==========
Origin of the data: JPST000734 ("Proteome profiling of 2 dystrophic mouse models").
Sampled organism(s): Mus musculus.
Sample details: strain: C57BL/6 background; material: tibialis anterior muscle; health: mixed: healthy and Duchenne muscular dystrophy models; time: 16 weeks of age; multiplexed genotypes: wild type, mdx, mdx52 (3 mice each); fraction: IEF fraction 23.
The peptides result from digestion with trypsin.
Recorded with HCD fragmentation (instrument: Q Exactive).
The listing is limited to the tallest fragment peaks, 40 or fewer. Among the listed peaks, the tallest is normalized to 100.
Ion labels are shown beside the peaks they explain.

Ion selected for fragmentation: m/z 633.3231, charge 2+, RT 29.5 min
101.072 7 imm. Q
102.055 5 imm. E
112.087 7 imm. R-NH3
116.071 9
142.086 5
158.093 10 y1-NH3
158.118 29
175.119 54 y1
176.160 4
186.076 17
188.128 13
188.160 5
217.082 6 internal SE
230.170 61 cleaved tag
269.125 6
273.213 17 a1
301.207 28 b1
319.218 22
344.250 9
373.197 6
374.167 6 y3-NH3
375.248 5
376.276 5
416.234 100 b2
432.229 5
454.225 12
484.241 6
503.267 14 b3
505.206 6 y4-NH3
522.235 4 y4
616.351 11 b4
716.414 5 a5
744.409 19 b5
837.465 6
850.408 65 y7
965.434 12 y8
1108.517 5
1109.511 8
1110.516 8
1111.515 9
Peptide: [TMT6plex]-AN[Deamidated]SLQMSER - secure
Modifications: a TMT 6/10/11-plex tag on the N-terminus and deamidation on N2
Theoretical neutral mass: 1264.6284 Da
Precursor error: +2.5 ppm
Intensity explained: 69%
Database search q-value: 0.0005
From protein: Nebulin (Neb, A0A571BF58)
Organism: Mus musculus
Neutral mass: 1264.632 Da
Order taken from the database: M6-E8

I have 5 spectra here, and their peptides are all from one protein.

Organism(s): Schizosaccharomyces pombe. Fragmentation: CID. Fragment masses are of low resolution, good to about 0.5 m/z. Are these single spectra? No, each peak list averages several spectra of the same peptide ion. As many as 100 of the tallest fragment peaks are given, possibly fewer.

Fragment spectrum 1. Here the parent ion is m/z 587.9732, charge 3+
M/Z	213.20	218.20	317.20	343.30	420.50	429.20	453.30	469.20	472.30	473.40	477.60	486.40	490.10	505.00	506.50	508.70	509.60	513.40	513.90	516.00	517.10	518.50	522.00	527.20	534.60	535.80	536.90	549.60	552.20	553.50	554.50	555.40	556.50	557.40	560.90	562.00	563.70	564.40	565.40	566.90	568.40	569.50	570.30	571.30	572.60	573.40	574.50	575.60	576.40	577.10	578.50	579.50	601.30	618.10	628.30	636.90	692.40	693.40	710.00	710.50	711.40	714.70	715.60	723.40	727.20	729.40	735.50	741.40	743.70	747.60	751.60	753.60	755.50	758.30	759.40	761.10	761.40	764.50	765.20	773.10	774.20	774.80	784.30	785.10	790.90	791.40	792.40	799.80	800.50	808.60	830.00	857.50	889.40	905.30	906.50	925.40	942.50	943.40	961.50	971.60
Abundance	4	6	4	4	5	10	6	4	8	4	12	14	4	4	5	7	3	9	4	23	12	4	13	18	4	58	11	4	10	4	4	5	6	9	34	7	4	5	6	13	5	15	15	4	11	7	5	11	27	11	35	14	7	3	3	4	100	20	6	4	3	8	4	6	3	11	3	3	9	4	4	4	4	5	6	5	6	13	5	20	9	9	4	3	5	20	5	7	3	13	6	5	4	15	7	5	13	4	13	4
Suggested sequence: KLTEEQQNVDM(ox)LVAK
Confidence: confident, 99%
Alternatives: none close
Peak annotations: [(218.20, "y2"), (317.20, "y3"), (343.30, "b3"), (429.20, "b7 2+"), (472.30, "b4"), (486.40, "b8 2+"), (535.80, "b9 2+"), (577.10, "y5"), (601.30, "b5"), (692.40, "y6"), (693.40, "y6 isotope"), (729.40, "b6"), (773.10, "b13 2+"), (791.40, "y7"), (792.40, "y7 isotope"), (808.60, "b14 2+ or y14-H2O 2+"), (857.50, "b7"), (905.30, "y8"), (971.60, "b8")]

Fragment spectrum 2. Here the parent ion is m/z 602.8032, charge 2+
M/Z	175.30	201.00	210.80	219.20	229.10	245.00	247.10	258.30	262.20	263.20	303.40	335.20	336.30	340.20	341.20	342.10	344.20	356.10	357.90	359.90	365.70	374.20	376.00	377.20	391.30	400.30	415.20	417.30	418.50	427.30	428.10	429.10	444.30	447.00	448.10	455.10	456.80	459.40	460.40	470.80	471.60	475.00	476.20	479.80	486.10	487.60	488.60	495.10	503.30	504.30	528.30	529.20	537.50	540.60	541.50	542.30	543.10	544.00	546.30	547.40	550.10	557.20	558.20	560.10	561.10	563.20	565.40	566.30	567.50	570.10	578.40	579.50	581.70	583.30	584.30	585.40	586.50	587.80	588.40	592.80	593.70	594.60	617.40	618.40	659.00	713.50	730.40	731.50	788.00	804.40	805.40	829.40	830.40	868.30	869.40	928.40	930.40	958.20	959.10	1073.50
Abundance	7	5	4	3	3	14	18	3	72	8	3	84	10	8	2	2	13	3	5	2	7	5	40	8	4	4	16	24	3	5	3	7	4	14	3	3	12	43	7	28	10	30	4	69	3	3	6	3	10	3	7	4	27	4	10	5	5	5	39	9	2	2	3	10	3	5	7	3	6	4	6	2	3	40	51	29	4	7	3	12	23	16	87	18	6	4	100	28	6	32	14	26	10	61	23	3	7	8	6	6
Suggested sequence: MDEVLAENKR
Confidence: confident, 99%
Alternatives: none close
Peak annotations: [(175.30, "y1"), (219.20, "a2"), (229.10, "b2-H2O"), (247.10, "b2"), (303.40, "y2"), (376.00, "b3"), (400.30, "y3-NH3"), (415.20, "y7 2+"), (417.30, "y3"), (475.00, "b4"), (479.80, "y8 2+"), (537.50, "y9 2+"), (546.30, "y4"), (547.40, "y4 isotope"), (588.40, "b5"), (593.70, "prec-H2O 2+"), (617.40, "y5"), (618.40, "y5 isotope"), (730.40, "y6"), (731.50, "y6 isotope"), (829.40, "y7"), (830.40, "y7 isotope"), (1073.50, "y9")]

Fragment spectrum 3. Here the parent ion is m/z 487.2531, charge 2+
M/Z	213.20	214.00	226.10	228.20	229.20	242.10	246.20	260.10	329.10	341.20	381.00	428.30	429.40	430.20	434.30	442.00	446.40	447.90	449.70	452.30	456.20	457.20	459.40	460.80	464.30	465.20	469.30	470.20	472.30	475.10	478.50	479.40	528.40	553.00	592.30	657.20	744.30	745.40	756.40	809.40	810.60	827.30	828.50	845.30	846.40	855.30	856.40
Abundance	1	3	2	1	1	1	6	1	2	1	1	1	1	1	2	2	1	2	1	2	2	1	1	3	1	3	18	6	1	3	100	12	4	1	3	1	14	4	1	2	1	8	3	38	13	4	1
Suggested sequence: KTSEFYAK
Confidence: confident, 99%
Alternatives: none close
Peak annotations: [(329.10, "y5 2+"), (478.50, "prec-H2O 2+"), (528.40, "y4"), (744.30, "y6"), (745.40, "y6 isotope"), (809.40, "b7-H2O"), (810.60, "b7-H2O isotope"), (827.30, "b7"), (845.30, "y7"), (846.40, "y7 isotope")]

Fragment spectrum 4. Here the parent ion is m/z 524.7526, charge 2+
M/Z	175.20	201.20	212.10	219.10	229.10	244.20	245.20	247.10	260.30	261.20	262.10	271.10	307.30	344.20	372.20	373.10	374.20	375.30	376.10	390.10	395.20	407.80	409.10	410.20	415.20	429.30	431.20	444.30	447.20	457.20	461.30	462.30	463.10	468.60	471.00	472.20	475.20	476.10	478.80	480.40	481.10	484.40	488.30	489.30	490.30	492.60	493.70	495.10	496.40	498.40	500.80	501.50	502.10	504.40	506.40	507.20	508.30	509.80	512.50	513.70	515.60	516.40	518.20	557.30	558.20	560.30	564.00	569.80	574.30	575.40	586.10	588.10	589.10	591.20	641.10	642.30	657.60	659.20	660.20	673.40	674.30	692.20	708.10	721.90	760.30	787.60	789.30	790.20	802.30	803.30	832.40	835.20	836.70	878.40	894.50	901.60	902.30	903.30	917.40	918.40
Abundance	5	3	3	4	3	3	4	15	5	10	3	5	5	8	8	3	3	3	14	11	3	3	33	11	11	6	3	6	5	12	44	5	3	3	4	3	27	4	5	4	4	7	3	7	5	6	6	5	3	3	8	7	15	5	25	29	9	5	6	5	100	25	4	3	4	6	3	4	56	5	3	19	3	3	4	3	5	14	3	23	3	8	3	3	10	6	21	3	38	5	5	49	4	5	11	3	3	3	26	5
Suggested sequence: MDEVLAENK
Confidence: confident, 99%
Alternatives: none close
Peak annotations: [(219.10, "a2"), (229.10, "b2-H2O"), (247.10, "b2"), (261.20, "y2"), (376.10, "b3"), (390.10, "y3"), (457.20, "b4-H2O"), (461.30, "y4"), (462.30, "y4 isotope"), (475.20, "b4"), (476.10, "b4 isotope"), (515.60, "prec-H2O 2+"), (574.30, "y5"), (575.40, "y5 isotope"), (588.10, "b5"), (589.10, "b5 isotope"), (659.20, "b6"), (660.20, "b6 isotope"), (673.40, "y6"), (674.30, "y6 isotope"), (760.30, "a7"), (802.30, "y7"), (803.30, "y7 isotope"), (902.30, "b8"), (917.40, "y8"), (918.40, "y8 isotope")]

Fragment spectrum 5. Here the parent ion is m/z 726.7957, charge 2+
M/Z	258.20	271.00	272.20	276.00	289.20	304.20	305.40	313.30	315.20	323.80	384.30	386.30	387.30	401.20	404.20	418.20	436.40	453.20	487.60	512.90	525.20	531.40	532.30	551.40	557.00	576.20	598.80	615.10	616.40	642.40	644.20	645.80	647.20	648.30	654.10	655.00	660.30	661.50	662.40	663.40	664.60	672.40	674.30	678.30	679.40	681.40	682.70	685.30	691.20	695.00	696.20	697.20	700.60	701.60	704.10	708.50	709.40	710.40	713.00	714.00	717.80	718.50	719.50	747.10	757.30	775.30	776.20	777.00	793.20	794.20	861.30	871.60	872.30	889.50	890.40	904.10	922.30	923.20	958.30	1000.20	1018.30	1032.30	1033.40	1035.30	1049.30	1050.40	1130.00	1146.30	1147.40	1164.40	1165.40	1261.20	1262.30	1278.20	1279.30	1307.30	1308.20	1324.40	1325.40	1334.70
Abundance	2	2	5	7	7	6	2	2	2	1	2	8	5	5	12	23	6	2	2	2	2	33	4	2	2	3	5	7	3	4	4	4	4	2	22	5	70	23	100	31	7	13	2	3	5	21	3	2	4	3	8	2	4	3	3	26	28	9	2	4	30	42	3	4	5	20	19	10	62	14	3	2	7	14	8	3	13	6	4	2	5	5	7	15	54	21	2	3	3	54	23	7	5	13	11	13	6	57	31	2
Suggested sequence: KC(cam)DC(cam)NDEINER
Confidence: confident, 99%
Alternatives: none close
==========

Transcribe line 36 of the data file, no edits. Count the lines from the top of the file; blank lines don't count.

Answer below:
503.267 14 b3